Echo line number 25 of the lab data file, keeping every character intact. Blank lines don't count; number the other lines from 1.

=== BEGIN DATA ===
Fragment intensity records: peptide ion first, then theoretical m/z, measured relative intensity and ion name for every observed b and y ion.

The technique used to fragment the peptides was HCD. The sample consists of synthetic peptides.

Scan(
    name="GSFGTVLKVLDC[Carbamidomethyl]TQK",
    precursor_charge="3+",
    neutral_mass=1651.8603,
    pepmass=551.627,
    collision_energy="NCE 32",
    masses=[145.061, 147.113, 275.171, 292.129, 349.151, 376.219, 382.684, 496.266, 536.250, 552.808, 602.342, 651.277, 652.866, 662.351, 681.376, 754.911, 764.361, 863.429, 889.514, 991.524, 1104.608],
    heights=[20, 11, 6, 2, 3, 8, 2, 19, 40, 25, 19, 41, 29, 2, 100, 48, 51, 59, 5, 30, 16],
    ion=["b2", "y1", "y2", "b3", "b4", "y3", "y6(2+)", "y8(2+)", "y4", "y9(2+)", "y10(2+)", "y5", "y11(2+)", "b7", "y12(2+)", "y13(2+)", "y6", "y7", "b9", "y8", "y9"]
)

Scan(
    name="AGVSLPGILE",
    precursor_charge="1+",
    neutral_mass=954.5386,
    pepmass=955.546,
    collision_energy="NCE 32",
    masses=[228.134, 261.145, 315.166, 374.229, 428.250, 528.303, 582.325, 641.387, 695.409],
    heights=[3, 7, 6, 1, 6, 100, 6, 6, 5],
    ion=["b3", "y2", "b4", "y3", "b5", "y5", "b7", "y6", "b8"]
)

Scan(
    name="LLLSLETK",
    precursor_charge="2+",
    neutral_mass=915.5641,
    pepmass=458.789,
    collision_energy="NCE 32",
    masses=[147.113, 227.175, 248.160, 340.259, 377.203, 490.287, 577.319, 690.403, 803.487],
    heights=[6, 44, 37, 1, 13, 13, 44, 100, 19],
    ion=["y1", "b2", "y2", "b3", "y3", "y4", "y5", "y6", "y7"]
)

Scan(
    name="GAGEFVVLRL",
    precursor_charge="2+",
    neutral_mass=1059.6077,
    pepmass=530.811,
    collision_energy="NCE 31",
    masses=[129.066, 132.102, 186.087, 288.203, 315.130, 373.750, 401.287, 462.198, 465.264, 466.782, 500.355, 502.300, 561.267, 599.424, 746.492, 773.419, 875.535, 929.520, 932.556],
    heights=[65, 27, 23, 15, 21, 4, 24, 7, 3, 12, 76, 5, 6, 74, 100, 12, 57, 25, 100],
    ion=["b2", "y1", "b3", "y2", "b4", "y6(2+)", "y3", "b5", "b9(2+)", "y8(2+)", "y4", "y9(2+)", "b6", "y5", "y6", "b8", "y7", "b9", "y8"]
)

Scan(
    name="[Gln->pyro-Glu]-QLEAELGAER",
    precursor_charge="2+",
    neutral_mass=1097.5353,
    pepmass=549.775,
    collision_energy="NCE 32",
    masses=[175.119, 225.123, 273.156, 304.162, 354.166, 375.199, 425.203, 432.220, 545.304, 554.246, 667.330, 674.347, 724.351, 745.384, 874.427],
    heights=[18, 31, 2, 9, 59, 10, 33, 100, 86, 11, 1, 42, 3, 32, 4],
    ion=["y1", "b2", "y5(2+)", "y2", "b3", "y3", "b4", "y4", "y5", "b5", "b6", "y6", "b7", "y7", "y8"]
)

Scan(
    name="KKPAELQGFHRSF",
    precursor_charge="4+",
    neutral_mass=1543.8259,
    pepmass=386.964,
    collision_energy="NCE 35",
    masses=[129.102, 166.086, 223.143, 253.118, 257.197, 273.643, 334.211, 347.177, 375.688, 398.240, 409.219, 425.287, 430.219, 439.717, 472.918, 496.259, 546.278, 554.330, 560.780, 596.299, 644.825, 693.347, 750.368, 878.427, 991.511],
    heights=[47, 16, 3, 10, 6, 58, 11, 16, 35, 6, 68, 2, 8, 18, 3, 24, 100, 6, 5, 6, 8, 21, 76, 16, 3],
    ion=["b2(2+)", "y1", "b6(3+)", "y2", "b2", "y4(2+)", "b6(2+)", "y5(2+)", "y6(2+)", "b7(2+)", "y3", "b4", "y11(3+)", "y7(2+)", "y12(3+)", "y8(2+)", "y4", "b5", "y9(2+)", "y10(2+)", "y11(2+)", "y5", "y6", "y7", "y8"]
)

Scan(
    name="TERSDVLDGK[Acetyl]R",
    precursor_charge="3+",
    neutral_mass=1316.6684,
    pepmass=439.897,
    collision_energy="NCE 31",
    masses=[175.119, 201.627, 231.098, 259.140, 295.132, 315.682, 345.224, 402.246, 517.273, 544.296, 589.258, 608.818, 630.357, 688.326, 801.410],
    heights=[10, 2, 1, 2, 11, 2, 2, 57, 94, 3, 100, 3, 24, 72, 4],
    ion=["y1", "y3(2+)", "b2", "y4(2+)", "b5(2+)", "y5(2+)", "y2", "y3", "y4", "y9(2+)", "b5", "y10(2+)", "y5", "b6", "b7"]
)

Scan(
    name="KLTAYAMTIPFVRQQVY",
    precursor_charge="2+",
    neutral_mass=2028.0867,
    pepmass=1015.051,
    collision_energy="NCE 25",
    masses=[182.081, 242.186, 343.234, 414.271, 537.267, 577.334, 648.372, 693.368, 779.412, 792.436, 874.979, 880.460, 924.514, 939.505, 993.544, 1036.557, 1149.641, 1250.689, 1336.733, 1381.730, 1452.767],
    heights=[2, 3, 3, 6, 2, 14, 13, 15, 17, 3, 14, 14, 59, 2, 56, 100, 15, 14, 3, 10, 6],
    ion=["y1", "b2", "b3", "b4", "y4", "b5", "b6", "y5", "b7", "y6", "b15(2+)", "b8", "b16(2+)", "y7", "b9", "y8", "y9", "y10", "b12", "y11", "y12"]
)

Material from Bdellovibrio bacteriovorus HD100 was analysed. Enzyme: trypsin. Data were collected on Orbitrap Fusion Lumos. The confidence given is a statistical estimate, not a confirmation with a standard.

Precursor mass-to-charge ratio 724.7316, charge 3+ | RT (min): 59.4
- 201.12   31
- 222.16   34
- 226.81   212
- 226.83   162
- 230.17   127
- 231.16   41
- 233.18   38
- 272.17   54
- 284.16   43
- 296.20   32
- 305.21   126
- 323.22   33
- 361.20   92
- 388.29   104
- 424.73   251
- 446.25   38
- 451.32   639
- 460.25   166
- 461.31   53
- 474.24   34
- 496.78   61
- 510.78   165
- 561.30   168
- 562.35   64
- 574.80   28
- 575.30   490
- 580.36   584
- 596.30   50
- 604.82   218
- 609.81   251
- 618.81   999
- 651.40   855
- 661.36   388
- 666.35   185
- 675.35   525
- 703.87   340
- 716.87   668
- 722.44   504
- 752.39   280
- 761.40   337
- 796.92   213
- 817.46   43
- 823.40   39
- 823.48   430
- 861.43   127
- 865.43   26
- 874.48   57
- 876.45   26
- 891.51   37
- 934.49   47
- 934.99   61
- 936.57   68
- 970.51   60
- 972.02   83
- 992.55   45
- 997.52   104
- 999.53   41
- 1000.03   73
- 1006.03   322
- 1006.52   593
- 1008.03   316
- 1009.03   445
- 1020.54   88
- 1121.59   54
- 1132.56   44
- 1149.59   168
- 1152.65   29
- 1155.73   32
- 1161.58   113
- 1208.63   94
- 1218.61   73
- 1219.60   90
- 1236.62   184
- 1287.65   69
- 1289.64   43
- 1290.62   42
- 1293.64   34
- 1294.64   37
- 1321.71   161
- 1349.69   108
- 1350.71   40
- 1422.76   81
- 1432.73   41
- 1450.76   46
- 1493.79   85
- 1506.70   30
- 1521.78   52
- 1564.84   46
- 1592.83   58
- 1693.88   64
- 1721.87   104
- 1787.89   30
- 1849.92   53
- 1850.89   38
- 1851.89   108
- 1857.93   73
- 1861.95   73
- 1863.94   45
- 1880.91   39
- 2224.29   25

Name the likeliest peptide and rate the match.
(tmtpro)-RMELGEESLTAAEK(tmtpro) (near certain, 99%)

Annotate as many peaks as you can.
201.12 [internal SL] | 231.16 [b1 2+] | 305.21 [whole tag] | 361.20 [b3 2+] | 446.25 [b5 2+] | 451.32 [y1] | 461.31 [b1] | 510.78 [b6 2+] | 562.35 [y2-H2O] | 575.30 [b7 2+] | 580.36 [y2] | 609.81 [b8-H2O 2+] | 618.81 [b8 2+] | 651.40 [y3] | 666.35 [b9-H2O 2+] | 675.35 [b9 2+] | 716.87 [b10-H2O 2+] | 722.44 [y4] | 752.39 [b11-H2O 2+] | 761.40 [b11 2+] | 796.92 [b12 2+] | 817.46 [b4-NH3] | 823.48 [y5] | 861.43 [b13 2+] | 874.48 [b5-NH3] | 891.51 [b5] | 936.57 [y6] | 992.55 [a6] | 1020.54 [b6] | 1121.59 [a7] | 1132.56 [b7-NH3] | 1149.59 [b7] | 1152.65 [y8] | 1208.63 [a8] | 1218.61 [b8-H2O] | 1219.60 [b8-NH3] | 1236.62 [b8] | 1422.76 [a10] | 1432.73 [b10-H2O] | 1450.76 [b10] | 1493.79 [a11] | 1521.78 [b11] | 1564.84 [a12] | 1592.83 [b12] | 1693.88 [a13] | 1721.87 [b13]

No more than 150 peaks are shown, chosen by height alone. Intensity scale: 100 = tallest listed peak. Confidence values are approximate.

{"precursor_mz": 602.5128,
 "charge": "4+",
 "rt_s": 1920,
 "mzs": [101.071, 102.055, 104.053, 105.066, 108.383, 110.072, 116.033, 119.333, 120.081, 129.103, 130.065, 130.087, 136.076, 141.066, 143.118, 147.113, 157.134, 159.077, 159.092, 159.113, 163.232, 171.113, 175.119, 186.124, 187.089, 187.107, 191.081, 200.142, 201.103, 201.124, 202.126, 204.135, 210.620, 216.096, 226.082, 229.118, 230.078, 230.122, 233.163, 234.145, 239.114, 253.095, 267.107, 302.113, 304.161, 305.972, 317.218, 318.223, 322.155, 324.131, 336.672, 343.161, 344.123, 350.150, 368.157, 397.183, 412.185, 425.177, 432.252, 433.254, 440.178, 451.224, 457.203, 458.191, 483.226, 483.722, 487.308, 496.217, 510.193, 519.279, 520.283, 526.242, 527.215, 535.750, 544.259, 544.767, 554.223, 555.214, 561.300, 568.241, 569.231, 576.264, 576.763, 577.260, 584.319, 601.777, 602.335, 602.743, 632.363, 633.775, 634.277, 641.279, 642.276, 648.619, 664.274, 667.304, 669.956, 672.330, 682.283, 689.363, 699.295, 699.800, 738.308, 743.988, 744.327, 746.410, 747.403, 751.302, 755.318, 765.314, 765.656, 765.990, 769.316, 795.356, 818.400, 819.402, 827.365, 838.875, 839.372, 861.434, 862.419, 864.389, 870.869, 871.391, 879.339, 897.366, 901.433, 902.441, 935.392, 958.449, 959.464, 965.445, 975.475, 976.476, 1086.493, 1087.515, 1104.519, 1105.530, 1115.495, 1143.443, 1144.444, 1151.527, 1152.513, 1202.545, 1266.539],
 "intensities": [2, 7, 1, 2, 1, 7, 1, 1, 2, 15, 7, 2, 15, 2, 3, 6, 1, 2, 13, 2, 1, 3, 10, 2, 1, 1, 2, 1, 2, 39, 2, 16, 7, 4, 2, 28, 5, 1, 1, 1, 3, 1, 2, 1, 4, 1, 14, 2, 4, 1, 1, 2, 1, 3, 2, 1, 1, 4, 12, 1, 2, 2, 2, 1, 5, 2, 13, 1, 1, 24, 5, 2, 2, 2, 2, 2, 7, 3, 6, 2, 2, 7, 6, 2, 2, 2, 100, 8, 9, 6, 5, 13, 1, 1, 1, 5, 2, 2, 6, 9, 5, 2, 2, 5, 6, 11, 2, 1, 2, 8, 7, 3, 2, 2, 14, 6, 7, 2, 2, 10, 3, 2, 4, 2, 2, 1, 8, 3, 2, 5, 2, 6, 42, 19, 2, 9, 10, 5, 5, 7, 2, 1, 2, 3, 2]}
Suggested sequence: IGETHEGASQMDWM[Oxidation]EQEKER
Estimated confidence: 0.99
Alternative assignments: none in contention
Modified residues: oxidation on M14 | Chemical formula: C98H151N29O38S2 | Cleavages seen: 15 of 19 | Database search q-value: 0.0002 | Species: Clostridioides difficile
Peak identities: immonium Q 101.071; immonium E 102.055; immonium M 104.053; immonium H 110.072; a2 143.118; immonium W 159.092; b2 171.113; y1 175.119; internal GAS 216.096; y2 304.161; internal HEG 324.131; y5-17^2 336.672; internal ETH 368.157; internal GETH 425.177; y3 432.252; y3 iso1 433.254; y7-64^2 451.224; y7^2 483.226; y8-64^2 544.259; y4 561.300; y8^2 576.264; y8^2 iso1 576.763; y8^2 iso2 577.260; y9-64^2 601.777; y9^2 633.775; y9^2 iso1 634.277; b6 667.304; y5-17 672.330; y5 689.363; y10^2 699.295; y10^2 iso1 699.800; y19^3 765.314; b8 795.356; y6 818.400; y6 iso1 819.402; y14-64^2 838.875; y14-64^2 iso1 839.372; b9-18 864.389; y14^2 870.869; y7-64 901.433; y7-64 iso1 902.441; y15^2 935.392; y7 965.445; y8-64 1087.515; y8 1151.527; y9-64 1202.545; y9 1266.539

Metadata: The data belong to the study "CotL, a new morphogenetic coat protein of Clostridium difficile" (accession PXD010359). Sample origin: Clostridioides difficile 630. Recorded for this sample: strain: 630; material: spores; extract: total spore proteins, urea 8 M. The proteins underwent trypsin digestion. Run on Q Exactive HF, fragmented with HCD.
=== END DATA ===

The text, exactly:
    precursor_charge="2+",